I dont want to go into every track because this album is just too beautiful to pick apart like that. Some of the tracks are a bit raw and not very meticulous. It's more like a foray to try and break new ground I think. I wouldnt want it any other way, this is how you feel your music, guitars, keyboards, drums, seamlessly blended at times, haphazardly thrown together forced to coexist with each other any other. I think you will be either completely enthralled with this, or...your deaf.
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14 of 16 people found the following review helpful By E. A Solinas HALL OF FAMETOP 500 REVIEWERVINE VOICE on January 29, 2005
Format: Audio CD
Squarepusher -- Tom Jenkinson -- stares serenely from the cover of "Ultravisitor," as if he's examining whoever is considering buying it. Surprisingly, it doesn't feel weird. Somehow the cover seems appropriate, as Jenkinson seems to have matured musically in the frantic, beautifully mad newest album, and the calm cover reflects it.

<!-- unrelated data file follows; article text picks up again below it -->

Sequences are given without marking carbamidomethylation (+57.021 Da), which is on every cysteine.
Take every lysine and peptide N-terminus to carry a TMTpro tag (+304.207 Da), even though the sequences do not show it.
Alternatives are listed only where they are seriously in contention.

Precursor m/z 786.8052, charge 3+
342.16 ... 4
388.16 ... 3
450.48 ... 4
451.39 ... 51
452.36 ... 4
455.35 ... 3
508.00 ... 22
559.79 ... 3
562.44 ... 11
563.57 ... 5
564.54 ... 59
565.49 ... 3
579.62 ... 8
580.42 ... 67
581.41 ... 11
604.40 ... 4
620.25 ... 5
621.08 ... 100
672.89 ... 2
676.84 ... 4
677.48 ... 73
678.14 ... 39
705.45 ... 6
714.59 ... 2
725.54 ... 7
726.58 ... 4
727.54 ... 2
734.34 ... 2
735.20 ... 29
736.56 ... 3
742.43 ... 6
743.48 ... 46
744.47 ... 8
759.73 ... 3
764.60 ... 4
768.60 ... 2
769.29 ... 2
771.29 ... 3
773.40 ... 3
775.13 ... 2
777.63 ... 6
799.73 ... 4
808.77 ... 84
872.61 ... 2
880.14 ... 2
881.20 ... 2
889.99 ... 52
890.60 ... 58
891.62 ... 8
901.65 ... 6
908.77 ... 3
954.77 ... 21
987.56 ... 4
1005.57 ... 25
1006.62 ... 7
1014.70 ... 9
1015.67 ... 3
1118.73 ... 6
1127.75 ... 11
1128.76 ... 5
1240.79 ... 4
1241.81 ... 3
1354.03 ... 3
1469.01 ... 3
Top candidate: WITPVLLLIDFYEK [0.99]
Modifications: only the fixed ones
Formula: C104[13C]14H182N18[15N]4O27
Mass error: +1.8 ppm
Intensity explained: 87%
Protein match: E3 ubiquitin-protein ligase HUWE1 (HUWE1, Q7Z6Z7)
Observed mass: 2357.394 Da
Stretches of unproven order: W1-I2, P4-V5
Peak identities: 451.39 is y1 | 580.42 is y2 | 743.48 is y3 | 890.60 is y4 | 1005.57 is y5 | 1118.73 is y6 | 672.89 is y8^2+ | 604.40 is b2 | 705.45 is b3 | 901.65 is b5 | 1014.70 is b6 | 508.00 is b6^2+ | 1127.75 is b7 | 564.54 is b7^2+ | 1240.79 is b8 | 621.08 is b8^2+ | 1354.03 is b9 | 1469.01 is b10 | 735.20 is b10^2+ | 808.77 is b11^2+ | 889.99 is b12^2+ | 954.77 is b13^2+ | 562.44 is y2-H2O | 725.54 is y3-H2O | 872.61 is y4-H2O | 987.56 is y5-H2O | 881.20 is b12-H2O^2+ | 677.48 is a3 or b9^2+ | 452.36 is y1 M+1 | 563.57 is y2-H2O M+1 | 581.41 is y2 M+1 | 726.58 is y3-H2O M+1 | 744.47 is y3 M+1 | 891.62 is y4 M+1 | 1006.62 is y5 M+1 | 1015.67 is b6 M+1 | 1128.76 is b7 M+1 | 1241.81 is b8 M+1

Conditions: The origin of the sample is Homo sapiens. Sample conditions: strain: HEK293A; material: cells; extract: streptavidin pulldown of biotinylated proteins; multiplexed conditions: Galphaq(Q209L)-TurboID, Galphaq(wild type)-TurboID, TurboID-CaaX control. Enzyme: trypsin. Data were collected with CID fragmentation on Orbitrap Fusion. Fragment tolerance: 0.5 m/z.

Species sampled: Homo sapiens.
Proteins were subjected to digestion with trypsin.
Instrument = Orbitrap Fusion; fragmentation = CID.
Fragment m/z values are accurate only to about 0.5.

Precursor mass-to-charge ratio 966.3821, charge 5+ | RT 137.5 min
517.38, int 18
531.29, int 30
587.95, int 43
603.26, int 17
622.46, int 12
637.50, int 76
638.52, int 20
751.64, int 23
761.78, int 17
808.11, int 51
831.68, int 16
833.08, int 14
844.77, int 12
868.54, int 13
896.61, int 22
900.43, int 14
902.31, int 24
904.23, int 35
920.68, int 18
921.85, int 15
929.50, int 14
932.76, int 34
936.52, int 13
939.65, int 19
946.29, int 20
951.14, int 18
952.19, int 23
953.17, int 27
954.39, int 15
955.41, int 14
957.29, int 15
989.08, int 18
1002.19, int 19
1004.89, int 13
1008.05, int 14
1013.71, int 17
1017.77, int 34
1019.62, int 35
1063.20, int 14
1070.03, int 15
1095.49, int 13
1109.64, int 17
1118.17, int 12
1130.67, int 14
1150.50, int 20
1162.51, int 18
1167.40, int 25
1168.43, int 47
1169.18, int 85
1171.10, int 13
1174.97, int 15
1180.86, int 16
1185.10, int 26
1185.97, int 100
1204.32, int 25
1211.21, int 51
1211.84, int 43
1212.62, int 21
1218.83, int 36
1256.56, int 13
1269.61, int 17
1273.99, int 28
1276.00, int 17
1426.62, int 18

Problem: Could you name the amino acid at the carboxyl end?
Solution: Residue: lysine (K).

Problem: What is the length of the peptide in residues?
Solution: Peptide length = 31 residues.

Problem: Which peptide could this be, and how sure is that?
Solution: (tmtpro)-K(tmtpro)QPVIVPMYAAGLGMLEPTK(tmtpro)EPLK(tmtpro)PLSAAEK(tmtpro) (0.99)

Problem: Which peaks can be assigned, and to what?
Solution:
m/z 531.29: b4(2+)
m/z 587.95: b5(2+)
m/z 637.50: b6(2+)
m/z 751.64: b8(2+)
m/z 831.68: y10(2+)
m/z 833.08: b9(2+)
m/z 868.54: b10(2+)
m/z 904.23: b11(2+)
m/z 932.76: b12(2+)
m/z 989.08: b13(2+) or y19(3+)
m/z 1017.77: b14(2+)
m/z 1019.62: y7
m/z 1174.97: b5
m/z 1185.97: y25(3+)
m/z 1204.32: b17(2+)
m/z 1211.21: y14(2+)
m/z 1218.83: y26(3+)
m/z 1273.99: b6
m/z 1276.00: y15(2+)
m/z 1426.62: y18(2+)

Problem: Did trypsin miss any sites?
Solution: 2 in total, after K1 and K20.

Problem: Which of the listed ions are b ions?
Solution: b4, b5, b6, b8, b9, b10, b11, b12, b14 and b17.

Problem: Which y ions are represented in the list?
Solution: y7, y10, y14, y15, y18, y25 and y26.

The title song kicks off "Ultravisitor" in a whirlwind of mad bleeps, robotic flashes and breakneck percussion. And that's just the first few minutes -- what follows is a mixture of jazzy solos, a delicate guitar melody, and a halting ambient pop melody that seems uncertain of where exactly it's supposed to go.

About one-third through, Jenkinson gets more expansive, creating a mix of sweeping electronic panoramas and robotic vocals in "50 Cycles." It sounds like a compressed cyberpunk movie. Then he strays deeper into sputtering feedback, buzzing tools, and ghostly creaks. Don't expect a robotic, mad climax -- instead, he chooses to end it with a pair of startlingly delicate little instrumentals.